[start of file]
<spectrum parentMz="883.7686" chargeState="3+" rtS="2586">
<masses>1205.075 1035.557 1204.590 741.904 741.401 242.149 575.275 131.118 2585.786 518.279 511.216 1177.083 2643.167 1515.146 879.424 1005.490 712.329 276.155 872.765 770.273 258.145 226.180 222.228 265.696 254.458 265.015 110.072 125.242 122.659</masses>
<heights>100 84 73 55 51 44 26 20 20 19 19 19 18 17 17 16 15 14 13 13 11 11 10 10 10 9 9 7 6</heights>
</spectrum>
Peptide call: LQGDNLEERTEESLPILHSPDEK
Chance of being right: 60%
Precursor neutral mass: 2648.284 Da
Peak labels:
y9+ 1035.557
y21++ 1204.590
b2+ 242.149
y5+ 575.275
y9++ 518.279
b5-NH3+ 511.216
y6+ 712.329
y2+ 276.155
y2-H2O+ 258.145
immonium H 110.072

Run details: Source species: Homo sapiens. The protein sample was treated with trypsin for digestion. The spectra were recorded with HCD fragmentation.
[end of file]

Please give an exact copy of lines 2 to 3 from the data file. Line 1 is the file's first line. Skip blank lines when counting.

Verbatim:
<masses>1205.075 1035.557 1204.590 741.904 741.401 242.149 575.275 131.118 2585.786 518.279 511.216 1177.083 2643.167 1515.146 879.424 1005.490 712.329 276.155 872.765 770.273 258.145 226.180 222.228 265.696 254.458 265.015 110.072 125.242 122.659</masses>
<heights>100 84 73 55 51 44 26 20 20 19 19 19 18 17 17 16 15 14 13 13 11 11 10 10 10 9 9 7 6</heights>